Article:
Attention Deficit Hyperactivity Disorder (ADHD) in Schools: Strategies for Teachers and School...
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- 1.Attention Deficit Hyperactivity Disorder (ADHD) in Schools: Strategies for Teachers and School Counselors by Rebecca Achterberg A Research PaperSubmitted in Partial Fulfillment oftheRequirements for theMaster ofScience DegreeIII Guidance and Counseling Approved: 2 Semester Credits The Graduate SchoolUniversity ofWisconsin-StoutDecember, 2008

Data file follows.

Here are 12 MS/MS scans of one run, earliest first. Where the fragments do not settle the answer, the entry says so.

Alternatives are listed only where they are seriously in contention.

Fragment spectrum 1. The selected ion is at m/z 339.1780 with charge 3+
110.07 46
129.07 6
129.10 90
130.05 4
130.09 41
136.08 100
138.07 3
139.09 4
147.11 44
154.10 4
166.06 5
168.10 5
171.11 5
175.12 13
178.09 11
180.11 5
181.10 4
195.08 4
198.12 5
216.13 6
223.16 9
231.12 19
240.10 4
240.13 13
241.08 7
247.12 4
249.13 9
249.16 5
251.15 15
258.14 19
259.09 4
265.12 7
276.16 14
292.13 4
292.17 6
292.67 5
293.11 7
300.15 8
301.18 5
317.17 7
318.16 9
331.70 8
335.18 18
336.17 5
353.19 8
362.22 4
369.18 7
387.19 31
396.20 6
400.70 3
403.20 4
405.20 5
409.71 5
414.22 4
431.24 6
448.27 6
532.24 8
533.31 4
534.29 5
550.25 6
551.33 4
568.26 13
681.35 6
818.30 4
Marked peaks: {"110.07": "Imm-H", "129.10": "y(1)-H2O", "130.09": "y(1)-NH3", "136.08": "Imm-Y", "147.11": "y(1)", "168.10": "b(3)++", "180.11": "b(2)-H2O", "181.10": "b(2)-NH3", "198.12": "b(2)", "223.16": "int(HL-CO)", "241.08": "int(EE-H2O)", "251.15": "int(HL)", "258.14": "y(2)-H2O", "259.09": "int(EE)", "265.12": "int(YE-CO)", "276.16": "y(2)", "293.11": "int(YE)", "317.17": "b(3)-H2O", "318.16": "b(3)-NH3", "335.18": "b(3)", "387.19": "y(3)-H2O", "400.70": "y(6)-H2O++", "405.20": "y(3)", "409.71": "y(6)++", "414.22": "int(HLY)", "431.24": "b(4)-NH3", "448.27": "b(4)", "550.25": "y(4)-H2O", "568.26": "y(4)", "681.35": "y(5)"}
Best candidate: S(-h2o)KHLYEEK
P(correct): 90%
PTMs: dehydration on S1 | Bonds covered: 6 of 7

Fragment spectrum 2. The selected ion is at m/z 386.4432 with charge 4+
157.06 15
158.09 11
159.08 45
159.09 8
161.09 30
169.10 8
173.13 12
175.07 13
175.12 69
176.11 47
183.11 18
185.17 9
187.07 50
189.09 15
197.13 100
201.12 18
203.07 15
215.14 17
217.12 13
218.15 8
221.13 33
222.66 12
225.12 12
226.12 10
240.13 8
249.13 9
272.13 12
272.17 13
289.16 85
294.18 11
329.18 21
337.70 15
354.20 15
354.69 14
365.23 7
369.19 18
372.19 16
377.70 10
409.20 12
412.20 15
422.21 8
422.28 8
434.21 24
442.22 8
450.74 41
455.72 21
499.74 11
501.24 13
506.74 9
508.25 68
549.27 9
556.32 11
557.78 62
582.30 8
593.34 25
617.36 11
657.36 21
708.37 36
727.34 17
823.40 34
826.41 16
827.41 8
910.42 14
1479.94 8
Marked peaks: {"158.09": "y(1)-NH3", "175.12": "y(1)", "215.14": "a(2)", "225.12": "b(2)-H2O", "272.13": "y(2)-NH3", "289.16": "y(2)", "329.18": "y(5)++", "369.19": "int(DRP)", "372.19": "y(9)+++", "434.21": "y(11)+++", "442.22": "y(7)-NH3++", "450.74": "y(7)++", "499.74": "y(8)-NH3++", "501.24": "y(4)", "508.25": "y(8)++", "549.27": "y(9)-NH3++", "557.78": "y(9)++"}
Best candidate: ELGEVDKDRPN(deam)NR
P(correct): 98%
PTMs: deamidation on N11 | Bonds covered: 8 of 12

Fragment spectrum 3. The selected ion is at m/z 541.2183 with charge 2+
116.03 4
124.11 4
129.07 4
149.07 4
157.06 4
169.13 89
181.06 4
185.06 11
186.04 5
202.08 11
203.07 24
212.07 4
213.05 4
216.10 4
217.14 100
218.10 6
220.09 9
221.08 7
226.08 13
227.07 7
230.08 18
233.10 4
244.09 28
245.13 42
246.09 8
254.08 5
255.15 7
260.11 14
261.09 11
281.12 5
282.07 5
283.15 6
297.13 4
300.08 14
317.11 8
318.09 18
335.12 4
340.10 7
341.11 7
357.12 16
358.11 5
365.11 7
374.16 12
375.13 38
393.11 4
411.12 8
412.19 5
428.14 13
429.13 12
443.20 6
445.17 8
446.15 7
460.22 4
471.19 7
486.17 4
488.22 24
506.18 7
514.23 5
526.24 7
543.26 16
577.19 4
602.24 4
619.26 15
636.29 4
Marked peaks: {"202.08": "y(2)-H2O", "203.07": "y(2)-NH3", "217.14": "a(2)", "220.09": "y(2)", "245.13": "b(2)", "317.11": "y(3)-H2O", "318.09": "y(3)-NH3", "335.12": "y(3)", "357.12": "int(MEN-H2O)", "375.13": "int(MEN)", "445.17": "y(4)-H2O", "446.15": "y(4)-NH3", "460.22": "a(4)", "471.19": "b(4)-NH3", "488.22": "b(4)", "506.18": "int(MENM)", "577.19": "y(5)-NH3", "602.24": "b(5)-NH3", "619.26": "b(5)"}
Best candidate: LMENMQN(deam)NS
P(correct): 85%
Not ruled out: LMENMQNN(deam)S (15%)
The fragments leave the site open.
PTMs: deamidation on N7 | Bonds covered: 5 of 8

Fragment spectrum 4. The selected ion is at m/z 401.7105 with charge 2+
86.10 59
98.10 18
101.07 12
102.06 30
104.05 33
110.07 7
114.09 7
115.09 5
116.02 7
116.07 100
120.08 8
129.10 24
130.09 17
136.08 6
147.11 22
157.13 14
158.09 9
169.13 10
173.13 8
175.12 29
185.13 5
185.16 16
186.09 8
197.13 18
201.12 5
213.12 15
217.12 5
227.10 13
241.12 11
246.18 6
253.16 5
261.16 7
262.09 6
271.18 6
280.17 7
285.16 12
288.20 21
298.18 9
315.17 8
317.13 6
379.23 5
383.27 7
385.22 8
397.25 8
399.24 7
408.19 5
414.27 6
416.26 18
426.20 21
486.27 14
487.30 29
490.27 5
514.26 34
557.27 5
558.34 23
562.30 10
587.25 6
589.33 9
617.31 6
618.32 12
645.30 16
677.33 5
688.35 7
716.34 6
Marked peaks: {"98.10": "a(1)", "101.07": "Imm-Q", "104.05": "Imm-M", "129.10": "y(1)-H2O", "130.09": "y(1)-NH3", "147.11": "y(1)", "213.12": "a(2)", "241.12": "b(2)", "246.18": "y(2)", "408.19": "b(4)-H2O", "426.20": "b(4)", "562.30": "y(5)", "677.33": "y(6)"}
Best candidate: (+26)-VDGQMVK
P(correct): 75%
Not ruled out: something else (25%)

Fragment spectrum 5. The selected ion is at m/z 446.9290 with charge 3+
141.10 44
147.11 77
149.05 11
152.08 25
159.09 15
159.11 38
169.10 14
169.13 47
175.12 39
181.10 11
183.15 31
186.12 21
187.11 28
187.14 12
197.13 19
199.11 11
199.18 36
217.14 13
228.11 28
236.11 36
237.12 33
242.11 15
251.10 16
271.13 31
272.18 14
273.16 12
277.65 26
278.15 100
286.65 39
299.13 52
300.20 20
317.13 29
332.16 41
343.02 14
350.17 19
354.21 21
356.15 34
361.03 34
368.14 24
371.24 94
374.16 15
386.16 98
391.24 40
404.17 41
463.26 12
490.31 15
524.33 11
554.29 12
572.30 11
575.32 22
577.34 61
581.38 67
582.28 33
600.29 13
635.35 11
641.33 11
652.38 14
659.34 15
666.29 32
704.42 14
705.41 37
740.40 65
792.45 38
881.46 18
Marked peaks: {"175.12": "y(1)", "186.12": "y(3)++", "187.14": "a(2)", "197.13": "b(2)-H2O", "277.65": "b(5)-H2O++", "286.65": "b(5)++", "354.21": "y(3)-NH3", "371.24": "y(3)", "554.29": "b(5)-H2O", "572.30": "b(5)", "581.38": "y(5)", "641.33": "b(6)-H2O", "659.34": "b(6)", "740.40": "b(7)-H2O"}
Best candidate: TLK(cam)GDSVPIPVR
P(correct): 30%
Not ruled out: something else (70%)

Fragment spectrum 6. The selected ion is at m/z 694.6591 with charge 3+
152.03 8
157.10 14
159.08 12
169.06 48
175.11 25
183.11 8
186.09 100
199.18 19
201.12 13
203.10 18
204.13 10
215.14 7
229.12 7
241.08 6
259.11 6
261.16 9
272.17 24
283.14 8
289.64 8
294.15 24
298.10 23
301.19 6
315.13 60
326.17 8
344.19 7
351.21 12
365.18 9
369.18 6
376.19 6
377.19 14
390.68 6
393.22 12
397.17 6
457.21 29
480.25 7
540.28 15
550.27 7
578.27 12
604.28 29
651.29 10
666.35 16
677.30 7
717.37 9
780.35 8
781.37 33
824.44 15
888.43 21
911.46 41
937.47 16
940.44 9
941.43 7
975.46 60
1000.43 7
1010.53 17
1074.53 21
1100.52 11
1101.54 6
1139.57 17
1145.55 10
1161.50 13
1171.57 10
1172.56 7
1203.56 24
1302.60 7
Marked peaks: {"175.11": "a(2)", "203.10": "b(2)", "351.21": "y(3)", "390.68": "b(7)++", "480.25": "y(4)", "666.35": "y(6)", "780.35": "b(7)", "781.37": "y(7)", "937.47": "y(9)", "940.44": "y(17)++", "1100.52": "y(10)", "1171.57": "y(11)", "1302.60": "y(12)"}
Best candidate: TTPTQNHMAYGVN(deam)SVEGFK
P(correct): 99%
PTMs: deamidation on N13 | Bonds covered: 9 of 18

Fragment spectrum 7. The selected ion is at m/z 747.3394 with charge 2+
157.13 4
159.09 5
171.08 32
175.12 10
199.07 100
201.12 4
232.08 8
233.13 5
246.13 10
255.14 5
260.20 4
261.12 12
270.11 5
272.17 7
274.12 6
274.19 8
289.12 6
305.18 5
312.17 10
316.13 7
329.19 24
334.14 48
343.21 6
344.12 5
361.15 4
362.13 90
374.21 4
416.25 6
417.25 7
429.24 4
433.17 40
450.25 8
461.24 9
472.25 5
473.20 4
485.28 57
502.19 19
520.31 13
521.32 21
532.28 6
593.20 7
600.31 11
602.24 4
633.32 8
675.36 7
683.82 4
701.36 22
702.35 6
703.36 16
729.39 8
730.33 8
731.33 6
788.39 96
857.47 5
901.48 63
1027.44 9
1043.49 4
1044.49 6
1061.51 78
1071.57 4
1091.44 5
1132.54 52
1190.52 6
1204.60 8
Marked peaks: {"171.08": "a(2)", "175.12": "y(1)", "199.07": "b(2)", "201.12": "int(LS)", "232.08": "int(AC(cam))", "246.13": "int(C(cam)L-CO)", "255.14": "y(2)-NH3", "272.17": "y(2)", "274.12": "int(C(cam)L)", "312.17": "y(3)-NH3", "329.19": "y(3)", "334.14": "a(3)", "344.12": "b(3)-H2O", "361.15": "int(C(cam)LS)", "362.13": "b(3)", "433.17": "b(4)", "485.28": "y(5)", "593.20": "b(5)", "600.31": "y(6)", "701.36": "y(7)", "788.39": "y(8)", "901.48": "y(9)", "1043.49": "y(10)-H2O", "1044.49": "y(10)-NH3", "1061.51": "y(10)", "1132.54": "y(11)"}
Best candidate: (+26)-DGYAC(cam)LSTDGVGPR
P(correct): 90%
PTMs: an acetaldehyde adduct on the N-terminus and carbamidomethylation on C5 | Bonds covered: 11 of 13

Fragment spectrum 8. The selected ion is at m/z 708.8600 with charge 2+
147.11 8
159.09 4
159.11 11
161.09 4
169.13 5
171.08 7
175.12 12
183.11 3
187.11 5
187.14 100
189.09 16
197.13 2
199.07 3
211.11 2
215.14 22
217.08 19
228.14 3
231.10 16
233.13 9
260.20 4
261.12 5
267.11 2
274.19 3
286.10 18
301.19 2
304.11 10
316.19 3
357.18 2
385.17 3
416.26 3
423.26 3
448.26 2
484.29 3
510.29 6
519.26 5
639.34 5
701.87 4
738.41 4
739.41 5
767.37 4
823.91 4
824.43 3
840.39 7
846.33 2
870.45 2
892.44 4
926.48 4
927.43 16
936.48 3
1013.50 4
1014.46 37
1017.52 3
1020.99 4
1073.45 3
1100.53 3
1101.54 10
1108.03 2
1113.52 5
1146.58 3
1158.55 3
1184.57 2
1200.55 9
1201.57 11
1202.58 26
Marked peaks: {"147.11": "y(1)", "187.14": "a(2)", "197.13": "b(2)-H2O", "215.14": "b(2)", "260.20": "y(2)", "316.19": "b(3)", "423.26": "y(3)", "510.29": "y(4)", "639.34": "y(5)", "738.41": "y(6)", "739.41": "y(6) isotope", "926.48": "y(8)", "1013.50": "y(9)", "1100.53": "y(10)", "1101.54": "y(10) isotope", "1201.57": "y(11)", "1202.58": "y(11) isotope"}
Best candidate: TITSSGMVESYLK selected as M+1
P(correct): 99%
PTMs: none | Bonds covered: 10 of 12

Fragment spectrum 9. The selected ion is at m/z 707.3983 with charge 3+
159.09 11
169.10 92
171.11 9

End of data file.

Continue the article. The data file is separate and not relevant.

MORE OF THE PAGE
2. 11 Tbe Graduate ScboolUniversity ofWisconsin-StoutMenomonie, WIAuthor: Achterberg, Rebecca S. Title: Attention Deficit Hyperactivity Disorder (ADHD) in the Schools: Strategies for Teachers andSchool Counselors Graduate Degree! Major: MS Guidance and Counseling Researcb Adviser: Carol Jobnson, Pb.D. MontblYear: December, 2008 Number of Pages: 34 Style Manual Used: American Psychological Association, sth edition ABSTRACT Students who have Attention Deficit Hyperactivity Disorder often struggle in the classroom with issues pertaining to organization, distractibility, impatience. and restlessness. Classroom teachers who offer accommodations to assist the student overcome barriers to learning often wonder what techniques are most effective. As more information about ADHD accommodations becomes available, school professionals can support students with ADHD even more effectively in the classroom than previously thought. Students diagnosed with ADHD may face challenges with social situations, personal skill development, and academic achievement. Teens with the diagnosis commonly engage in risky behavior, have difficulties with peer relationships, and may experience poor performance in the classroom. Students need coping skills and the ability to self-advocate, to overcome barriers to learning. School counselors who advocate for all 3. 111 students are an important part ofthe support team as they work with parents, administrators, and experts to develop a plan that meets the needs ofthe individual student. Strategies that school counselors may use to support students with ADHD include group-work, adjusting the students' schedules, establishing routines, and organization planning. Specialized training and up-to-date workshops will further enhance the skills that a school counselor can use in working with students with ADHD. 4. IV The Grnduate School University ofWisconsin Stout Menomonie, WI Acknowledgments I would like to thank Dr. Carol Johnson for putting in so much time and effort helping me with my thesis writing and editing. With her support and encouragement, I became more aware ofhow much information on the topic ofADHD is available. I feel extremely fortunate to have had Carol as an advisor, classroom instructor, and mentor. I would also like to thank Dr. Carlos Dejud for sharing the fascinating world of behavior interventions with me, and teaching me strategies to use with future students. Dr. Dejud always had an open door, a kind word and helpful suggestions to help me out with any questions that I had. I would like to acknowledge and thank my parents for providing me with the inspiration that with determination and hard work, nothing is impossible. They always encouraged me and supported me emotionally and financially. Last, but not least, I would like to thank my husband for holding my hand and being patient with me throughout the whole program ofgrnduate school and thesis writing. 5. v TABLE OF CONTENTS...............................................................................................................................PageABSTRACT iiChapter I: Introduction 1Statement ofthe Problem 6Purpose ofthe Study 6Limitations and Assumptions 7Definition ofTerms 7Chapter II: Literature Review 11ADHD and How it Impacts Students 11Causes ofADHD 12Medications to Manage ADHD 13ADHD in the Elementary Classroom 14Middle School Students 15ADHD and High School Students 16Related Behaviors Issues and ADHD 17Qualifyingfor Accommodations 18Helpful Accommodations at School .19Chapter III: Discussion 21Summary 21Recommendations for School Counselors 22Recommendations for Future Research 25 6. VI References 27 7. Chapter I: Introduction Imagine being a teacher working in a school setting and having a student who has difficulty concentrating in class, is very hyperactive, or is often disorganized. Where does the teacher begin to help this student? What accommodations can be made to help this student to succeed in school? These are questions asked by many educators everyday and the answer is never the same because the student is never the same. The most important thing is to consider the individual first and then the disorder. In a classroom ofdiversity and multiple levels ofstudent ability how does one best accommodate students with Attention Deficit Hyperactivity Disorder? Educators have a responsibility to help all students reach their potential. The purpose ofthis literature review is to help educators and school counseling professionals explore the latest techniques and strategies to help students overcome barriers to academic success. It is critical that parents and educators work together because consistency with every student is important. The following pages will include ways to assist a child at school with diagnosed Attention Deficit Hyperactivity Disorder (ADHD) so the child may be able to function with the help and support from knowledgeable and helpful staff. As it is the educator's duty to provide reasonable strategies, accommodations and resources to enable the student to get a proper education, educators in violation may find legal ramifications. The Rehabilitation Act of 1973 supports educational access for all with Free Appropriate Public Education (FAPE) in the Least Restrictive Environment (LRE). The U.S. Department of Education set up the Rehabilitation Act of 1973 so that it protects the rights of individuals who have disabilities in school districts that receive federal funds from the government. This law applies to any schools that receive funds 8. 2 from the u.s. Department ofEducation which includes public school districts, institutions of higher learning, and other state and local education agencies (U.S. Department of Education, 2007). The student must be enrolled in a public school or federally funded program in order to qualify. The u.S. Department ofEducation (2007) defines a person with a disability as "A physical or mental impairment which substantially limits one or more major life activities or has a record of such impairment, or is regarded as having such an impairment" (n.p.). FAPE guidelines help the student with a disability with educational services that meet the student's individual needs equally effective as a student without disabilities. The guidelines require evaluations and referral procedures performed by a qualified professional, ensuring the student is placed in the proper classes, and receiving appropriate accommodations that will promote academic success. Reevaluations should be done periodically to ensure the student with the disability is receiving the proper services and to offer new services ifnecessary to further assist the student. Students with a disability need to be included in the classroom oftheir peers that also has students who do not have a disability. This means that students with disabilities must be offered both academic and non-academic services including accommodations for eating meals, recreation at recess, and physical education (U.S. Department ofEducation, 2007). Waller (2006) explains that students with diagnosed Attention Deficit Hyperactivity Disorder (ADHD) may qualify for the accommodations and service with a 504 Plan, under the category ofOther Health Impaired. A student with ADHD diagnosis qualifies for Other Health Impairments with "limited strength, vitality, or alertness, 9. 3 including a heightened sense ofalertness with respect to the educational environment that may adversely impacts a child's educational performance" (Waller, 2006, p. 102). The 504 Plan is offered to qualifying students with ADHD to receive accommodations and services under this category. Schools have to make reasonable and appropriate accommodations to students with ADHD ifthe disability impairs their education. This is important information for school professionals to know so teachers and school counselors can make recommendations for reasonable accommodations for students who qualify. Students benefit from the support services under a 504 plan because ifthey do not qualify for special education under the Individual with Disability Education Act (IDEA) they still may qualify for services under Section 504 that would help them improve chances for success in school (Waller, 2006). Under state and federal law, students with disabilities must be educated in the Least Restrictive Environment. This means that To the maximum extent appropriate for each child, children with disabilities must be educated with children who do not have disabilities and must be educated in regular classrooms unless the nature or severity ofthe disability prevents them from receiving an appropriate education in the setting, even with the use of supplementary aids and services (New York State Education Department, 1998). This law was implemented to help ensure that students with disabilities are getting the most appropriate education possible. Ifthe students qualify under the disability act to be in the classroom when the teacher is teaching curriculum, the students need to be present in the regular classroom with peers. This law helps not only the student with 10. 4 disabilities, but it also allows peers opportunity to interact with students with different disabilities, thus enriching the classroom experience. Socialization is another important key to student success. When students with disabilities are included in the classroom this may improve the social skills of all involved (New York State Education Department, 1998). ADHD is a diagnosis given to those students who are easily distracted, have trouble staying focused in cla